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Monday, October 08, 2012

The Magic Pudding: The Adventures of Bunyip Bluegum, by Norman Lindsay

Several months ago Jonathan gave me some cash and the day off. (Bless that man. Long may he live.) Of course, I spent the time (and the money) at several used bookstores in the area (and slightly out of the area). Since I had time to browse, I did. One of the books I picked out on a whim that day was The Magic Pudding, by Norman Lindsay. First published in 1918, this book represents a piece of classic Australian literature. (That's what I found so fascinating in the first place. Not that I didn't expect that Australia had any children's authors but that I had never read them.) In the case of The Magic Pudding, being The Adventures of Bunyip Bluegum, I am so glad I took the gamble.

The basic premis is this:

Bunyip Bluegum is a koala bear who leaves home because he does not like his uncle's wiskers. (They get in the food, you see.) He throws in with Barnacle Bill, a sailor, and Sam Sawnoff, a penguin, who are the joint owners of a bowl of magic pudding who goes by "Puddin'." This pudding is magical because no matter how much you eat of it, it just grows some more. Also, it can be whatever you'd like it to be: a steak, a donut or an apple dumpling. Bill and Sam invite Bunyip to join them as a co-pudding owner and the three of them merrily gad about in general laziness, eating whenever they please, and making up songs to tell of their adventures. If it were not for a small gang of pudding thieves, their lives would be very peaceful indeed!

What makes this story so awesome is the humor of Norman Lindsay. I was thinking all along that the book reminded me a bit of Alice in Wonderland, and I've since seen some other people compare it to the same. Lindsay interjects many songs and poems throughout the book which draws the first comparison. Lindsay made me laugh outloud on more than one occasion reading about the bizarre situations that Bluegum and pals got themselves into and seeing how they would get out of them.

This is how the book opens, which told me instantly that I was in for a real treat:


"This ia s frontways view of Bunyip Bluegum and his Uncle Wattleberry. At a glance you can see what a fine, round, splendid fellow Bunyip Bluegum is, without me telling you. At a second glance you can see the Uncle is more square than round, and that his face has whiskers on it."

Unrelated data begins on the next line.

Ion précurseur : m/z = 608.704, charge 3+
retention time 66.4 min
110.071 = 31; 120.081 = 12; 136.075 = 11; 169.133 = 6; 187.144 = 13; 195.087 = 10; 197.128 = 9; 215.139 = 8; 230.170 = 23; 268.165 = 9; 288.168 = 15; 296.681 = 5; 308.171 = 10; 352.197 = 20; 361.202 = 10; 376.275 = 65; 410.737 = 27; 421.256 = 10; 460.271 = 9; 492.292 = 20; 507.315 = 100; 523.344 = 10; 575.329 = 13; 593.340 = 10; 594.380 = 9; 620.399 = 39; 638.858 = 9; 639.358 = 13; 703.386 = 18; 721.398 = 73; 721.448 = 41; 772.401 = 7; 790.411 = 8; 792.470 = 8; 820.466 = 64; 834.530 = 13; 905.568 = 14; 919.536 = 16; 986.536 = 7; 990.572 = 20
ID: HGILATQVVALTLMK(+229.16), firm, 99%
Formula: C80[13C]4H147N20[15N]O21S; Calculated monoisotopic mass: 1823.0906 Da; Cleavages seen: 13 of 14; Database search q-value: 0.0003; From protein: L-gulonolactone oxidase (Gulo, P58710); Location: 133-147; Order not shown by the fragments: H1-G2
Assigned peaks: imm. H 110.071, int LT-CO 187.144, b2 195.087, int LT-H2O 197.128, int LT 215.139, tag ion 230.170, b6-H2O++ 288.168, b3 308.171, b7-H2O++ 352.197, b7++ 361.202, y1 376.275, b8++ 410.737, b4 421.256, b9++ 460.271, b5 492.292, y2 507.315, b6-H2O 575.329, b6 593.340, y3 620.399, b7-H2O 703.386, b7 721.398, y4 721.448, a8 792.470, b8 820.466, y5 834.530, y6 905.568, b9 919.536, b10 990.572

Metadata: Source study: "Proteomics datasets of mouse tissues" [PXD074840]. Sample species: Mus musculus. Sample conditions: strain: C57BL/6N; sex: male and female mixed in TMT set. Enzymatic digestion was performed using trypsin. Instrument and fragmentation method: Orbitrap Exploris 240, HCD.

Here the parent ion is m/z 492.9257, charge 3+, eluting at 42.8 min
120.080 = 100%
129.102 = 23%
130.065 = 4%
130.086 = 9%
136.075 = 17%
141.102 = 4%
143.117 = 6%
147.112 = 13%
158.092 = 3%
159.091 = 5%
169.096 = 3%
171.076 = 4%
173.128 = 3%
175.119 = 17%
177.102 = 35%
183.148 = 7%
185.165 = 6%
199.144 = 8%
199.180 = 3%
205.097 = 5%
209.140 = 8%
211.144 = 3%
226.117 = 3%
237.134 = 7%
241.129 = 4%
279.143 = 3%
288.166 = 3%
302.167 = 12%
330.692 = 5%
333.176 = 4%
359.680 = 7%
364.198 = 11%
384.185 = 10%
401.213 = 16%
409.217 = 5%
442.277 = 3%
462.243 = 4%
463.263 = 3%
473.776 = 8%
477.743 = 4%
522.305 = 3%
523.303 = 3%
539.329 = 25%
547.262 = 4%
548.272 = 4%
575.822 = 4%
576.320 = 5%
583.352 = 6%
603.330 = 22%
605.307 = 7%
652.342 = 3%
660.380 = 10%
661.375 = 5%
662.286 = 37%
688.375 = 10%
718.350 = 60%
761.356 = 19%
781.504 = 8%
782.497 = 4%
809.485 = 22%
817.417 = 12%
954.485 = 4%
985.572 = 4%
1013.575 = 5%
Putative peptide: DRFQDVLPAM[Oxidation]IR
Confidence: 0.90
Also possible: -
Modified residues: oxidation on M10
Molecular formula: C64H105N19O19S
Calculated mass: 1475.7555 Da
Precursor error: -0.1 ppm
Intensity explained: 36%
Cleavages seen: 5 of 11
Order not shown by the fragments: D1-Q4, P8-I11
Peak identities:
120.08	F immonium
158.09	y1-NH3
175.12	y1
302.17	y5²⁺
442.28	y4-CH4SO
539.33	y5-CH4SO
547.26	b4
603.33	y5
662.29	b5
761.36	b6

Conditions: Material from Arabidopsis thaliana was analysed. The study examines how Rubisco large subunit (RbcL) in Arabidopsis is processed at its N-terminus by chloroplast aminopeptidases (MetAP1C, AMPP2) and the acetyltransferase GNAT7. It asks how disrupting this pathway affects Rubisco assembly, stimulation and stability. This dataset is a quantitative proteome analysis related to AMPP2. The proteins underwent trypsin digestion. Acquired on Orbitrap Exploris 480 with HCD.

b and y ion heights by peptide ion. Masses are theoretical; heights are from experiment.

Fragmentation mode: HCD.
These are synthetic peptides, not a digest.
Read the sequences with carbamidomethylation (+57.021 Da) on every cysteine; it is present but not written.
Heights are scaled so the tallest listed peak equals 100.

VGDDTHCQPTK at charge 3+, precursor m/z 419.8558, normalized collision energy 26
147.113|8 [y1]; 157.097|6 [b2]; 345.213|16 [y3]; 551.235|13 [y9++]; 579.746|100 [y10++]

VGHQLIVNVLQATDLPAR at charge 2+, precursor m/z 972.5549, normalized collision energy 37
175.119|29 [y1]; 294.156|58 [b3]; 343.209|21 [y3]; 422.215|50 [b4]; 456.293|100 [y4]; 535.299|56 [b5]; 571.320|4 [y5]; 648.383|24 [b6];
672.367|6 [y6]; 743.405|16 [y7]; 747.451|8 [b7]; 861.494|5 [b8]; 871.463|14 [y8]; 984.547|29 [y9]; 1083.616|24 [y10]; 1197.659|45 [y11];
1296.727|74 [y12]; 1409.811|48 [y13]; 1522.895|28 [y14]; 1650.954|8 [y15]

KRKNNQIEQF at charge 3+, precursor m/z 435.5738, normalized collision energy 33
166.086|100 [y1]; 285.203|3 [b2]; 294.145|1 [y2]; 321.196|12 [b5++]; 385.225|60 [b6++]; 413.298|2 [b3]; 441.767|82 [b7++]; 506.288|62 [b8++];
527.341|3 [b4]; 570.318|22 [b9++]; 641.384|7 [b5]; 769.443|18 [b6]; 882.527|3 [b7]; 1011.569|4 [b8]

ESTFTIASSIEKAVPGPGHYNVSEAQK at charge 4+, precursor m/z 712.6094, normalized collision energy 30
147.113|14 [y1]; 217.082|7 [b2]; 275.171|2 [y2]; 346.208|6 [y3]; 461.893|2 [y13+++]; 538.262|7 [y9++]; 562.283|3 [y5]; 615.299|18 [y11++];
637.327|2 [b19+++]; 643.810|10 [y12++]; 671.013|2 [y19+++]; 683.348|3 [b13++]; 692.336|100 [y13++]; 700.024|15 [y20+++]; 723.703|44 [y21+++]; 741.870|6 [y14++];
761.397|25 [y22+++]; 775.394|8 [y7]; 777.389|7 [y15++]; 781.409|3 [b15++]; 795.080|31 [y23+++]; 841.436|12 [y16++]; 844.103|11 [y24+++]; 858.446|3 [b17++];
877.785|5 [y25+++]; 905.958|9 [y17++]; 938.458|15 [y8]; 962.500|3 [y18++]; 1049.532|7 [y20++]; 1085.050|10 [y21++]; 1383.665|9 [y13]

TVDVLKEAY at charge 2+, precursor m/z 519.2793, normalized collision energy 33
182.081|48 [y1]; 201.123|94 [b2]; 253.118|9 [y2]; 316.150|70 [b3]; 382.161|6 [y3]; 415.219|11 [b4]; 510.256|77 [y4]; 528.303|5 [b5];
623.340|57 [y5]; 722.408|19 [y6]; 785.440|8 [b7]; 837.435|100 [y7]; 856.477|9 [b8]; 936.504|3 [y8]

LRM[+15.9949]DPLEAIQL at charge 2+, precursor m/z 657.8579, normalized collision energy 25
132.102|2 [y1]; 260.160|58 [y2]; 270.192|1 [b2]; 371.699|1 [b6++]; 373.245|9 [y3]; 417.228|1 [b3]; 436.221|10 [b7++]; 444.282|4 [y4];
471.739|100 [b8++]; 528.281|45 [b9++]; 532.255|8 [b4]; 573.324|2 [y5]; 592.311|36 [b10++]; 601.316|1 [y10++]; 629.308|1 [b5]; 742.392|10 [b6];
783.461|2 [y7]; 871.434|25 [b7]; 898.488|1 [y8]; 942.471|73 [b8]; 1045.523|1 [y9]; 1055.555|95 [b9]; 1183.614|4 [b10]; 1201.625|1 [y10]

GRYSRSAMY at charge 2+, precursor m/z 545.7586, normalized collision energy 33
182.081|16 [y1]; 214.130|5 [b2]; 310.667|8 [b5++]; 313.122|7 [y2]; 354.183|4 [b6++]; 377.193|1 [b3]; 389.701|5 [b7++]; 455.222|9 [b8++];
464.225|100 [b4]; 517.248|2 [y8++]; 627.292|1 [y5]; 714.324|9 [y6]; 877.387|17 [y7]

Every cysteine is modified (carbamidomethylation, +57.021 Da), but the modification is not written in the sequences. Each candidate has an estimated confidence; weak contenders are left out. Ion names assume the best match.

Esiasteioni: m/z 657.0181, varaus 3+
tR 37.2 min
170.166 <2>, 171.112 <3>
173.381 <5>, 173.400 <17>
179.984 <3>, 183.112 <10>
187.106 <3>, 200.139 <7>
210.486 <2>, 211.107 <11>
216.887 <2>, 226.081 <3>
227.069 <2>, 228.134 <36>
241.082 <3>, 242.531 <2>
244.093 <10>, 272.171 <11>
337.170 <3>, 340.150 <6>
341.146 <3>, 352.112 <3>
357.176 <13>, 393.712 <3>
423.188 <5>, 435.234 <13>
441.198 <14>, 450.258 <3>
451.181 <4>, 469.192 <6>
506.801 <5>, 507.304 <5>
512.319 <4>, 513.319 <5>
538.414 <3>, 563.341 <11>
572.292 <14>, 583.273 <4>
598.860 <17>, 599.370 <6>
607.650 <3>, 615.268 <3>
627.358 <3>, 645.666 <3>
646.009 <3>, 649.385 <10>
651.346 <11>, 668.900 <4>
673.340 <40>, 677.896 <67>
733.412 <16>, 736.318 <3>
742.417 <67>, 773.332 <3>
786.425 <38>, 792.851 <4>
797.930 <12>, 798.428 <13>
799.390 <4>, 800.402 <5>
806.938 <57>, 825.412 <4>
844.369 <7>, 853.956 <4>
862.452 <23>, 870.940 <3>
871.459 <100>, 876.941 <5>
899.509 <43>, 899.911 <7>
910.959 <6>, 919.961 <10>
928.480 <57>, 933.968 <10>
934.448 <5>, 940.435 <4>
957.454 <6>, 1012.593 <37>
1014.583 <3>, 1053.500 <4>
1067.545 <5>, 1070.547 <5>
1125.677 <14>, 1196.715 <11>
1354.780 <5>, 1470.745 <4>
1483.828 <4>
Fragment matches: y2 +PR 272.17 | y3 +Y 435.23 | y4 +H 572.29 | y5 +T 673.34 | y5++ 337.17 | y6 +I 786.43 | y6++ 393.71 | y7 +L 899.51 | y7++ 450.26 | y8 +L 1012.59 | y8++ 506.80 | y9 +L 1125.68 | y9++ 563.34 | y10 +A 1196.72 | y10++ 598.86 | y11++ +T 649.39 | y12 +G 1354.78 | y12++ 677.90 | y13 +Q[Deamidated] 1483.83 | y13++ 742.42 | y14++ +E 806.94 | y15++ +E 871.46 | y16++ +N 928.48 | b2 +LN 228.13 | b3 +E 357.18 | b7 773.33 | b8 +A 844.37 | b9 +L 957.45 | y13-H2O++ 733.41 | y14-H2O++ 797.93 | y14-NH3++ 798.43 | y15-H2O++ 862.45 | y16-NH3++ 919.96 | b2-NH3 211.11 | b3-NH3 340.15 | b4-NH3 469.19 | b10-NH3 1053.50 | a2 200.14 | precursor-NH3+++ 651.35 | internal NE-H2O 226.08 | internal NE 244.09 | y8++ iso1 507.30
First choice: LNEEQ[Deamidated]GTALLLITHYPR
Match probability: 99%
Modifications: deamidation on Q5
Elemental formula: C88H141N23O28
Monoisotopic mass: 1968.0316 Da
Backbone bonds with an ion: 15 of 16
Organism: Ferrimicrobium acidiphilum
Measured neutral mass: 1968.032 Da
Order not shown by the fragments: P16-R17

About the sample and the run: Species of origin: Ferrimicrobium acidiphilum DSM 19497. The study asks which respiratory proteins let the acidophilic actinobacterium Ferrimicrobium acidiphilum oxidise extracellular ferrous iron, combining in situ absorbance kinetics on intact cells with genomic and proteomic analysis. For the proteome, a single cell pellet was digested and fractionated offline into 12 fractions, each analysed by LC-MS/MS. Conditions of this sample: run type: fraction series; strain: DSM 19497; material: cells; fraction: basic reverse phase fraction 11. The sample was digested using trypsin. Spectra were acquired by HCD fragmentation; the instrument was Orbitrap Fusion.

Lindsay offers fun descriptions of the setting in each of his "Slices" of the story. (The book is divided into "Slices" as opposed to chapters.)

"The Society of Puddin'-Owners were up bright and early next morning, and had the billy on and tea made before six o'clock, which is the best part of the day, because the world has just had his face washed, and the air smells like Pears' soap."

The Society of Puddin' Owners is constantly being hounded by a pair of puddin' thieves, Possum and Wombat, who disguise themselves in silly ways in order to get close to the puddin'. As such, Bill is forever suspecting anyone who looks remotely "funny" to be a puddin' thief in disguise. At one point, he assumes that Uncle Wattleberry's whiskers are a disguise and he attacks the Uncle to try to pull the whiskers off.

"If I've gone too far," said Bill, "I apologize. If I'd known you was an Uncle I wouldn't have done it."
"Apologies are totally inadequate," shouted Uncle Wattleberry. "Nothing short of felling you to the earth with an umbrella could possibly atone for this outrage. you are a danger to the whisker-growing public."

And so on and so forth. I was supremely delighted as I read along. I was also delighted that a full-length feature film was released by the same title, but apparently it was derided as being an awful depiction of the book, heavily deviating from the story. You really have to stick to the story to keep the charm so I'll not likely watch the film!

As I mentioned, this book was originally published in 1918 and has it has been reprinted numerous times since. Apparently Lindsay wrote this book to settle an argument with his friend Bertram Stevens. Stevens said that children liked to read mostly about fairies and Lindsay said that they liked to read about food. Personally I think children like to read about both but I'm glad Lindsay felt the need to prove a point! As for making points, he made his quite well. This book has been translated into a variety of languages including Japanese and German and has remained in print ever since.

A highly recommended treat to be sure! I'm marking this one as a favorite.

9 comments:

Amy @ Hope Is the Word said...

This sounds very entertaining!

Queen of Carrots said...

That sounds hilarious. I shall keep my eye out for it!

Sky said...

I love the illustrations! What a treasure!

Shonya said...

Cash and a day off--sounds delightful!

And this book sounds like it would be a very fun readaloud. I'll have to keep an eye out for it.

Diary of an Autodidact said...

Another interesting obscure book. Thanks!

BerlinerinPoet said...

Long may he live indeed! And this review was a delight to read. What a fun book you found.

Stephanie Shepherd said...

How cute! How could not like a book starring a Koala bear? I certainly can't think of another that does. : )

Jeanne said...

Blindly Bill is another old Aussie Book about a koala. In this case, a very naughty one!

Magic Pudding is one of the great classics of Australian Children's Literature. I'm glad you enjoyed it!

Stephanie Shepherd said...

FYI - I just found this for free on Kindle. : ) I'm downloading and it may end up a read-aloud in our near future. : )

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